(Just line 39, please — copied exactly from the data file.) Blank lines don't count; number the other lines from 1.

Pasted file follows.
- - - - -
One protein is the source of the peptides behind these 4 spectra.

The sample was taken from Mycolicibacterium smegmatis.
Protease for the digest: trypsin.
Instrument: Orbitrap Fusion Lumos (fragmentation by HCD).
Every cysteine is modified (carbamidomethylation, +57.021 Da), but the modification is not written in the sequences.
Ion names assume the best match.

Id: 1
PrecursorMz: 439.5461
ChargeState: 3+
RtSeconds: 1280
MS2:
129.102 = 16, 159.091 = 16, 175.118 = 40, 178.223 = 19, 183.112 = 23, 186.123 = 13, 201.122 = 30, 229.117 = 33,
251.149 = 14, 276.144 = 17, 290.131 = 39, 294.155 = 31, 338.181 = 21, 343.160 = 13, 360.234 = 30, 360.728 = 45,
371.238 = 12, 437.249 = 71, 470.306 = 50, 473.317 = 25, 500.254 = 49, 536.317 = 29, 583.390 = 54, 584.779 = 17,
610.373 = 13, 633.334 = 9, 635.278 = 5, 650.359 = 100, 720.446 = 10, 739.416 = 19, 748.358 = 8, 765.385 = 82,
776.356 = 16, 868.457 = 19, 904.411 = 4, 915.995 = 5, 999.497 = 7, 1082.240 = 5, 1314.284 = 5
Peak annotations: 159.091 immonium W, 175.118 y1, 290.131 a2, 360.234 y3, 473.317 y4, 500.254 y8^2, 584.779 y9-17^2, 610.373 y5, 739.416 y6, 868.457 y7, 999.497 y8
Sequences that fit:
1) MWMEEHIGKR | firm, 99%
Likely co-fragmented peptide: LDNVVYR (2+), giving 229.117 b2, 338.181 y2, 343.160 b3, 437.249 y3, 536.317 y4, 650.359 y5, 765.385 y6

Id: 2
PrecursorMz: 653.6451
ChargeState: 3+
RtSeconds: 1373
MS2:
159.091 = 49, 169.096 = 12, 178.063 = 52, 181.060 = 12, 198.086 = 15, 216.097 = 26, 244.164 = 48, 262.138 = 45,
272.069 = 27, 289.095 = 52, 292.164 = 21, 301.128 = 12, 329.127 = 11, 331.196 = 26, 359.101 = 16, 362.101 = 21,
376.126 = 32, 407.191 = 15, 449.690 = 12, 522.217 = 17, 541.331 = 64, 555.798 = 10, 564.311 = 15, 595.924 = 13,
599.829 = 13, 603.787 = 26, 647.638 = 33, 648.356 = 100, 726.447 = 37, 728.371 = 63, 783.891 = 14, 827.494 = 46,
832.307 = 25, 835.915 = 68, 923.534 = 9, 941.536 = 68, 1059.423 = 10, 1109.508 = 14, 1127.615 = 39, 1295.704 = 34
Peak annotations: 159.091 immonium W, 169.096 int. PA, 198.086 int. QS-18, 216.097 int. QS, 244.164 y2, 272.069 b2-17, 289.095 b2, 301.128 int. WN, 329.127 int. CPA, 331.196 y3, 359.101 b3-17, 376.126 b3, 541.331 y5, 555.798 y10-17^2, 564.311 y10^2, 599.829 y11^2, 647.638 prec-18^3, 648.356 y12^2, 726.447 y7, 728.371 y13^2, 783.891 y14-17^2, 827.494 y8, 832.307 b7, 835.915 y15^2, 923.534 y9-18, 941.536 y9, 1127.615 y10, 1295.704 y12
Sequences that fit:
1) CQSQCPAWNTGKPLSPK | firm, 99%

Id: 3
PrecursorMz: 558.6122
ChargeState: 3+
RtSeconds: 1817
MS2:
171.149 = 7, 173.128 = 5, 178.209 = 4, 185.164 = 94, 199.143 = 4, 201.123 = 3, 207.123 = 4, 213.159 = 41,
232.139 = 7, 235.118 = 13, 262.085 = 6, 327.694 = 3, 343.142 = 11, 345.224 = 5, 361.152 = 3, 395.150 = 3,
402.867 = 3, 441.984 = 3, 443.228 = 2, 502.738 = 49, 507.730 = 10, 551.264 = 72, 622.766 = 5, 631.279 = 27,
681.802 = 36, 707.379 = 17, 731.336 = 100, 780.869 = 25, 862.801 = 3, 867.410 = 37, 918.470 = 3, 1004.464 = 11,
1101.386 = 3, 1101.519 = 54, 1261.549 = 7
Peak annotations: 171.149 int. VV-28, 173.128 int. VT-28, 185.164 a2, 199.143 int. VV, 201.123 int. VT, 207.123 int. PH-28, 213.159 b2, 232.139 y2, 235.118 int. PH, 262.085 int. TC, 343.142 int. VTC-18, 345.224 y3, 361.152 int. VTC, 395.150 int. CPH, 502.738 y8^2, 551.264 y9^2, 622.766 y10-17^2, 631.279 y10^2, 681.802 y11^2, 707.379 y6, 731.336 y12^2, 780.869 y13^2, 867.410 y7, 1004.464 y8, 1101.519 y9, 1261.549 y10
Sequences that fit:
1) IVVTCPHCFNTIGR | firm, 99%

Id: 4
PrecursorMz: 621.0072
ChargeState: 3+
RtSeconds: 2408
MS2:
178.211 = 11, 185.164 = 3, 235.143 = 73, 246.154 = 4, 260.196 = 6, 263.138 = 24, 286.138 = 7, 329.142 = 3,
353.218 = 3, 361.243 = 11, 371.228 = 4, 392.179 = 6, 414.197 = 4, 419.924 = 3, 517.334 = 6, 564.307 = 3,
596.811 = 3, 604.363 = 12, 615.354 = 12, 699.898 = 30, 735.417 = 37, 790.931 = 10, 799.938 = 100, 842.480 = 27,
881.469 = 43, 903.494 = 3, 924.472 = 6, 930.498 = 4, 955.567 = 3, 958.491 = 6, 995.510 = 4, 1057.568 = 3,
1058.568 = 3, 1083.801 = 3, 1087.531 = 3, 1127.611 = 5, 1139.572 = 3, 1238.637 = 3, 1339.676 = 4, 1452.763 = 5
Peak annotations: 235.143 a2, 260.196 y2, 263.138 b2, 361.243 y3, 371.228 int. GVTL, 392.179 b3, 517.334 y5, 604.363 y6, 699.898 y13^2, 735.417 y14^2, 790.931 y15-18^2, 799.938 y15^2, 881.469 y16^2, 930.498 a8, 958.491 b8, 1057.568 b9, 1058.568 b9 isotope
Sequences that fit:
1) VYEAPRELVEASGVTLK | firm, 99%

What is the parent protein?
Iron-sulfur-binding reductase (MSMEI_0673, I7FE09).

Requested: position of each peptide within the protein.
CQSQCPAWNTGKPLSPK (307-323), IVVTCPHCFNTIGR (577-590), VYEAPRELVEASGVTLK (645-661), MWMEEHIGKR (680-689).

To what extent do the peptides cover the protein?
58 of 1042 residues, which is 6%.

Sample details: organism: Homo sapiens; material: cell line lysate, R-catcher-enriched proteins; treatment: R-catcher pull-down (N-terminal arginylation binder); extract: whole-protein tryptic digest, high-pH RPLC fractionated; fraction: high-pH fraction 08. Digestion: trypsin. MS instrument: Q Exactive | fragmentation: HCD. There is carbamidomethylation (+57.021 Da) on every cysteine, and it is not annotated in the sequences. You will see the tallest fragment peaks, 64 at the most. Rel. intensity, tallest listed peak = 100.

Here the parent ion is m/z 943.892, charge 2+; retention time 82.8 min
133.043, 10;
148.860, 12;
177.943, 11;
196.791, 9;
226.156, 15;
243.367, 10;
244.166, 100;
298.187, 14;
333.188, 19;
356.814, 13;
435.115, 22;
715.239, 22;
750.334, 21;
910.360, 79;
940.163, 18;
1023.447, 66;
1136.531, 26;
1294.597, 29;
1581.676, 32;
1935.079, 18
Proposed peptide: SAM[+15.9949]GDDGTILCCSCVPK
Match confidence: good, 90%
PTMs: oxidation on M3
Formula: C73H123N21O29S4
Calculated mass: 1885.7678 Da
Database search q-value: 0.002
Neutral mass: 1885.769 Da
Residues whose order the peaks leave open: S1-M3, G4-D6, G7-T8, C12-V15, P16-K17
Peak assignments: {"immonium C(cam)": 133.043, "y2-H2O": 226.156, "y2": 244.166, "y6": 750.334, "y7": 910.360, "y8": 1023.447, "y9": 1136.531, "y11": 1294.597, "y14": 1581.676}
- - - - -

171.149 = 7, 173.128 = 5, 178.209 = 4, 185.164 = 94, 199.143 = 4, 201.123 = 3, 207.123 = 4, 213.159 = 41,